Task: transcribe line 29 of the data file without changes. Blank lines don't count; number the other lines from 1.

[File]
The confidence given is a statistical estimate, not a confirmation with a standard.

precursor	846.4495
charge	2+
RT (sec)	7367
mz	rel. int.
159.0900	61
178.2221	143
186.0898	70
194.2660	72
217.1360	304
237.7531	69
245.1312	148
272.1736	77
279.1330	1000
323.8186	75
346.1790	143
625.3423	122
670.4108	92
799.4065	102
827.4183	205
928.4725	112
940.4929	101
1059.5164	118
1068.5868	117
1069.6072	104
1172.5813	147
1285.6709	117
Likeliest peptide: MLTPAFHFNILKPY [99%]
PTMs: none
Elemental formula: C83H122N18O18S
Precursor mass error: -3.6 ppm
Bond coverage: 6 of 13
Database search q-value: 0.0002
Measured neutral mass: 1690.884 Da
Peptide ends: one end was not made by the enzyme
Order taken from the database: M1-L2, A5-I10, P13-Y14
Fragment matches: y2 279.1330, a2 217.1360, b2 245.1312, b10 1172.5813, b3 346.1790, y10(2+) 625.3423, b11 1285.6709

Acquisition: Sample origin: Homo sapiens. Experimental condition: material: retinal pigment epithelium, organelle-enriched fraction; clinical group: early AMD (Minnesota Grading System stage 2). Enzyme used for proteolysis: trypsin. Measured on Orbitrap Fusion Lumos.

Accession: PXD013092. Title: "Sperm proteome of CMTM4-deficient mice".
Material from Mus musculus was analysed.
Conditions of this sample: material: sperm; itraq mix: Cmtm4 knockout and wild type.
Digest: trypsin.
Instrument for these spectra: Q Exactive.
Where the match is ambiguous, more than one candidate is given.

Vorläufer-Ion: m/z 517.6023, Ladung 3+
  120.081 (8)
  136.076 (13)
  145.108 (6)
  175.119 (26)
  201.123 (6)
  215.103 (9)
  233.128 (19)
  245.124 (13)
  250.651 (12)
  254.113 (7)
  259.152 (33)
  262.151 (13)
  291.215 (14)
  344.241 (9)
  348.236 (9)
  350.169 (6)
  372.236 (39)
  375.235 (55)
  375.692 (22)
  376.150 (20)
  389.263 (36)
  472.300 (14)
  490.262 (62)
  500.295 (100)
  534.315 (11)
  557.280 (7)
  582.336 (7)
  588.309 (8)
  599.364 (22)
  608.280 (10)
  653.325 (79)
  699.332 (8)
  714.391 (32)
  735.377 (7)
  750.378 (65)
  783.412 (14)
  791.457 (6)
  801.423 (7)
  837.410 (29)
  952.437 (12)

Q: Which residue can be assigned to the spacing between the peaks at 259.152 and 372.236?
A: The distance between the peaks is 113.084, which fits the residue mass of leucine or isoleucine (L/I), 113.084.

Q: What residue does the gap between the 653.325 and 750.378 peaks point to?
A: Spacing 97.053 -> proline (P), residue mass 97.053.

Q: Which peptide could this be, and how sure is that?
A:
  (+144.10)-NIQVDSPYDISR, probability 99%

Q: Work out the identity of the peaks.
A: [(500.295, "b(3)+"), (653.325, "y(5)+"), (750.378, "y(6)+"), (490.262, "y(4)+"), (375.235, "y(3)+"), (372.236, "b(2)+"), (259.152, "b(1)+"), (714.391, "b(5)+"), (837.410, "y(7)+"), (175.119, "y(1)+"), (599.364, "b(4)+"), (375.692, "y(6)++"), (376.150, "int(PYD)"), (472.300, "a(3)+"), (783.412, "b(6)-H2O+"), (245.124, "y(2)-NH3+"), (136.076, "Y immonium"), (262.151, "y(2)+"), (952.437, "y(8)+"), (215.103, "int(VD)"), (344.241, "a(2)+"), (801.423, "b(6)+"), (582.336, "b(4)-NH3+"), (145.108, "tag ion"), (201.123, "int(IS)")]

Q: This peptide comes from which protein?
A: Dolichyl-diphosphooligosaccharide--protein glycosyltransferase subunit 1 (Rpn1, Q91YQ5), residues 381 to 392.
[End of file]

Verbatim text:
PTMs: none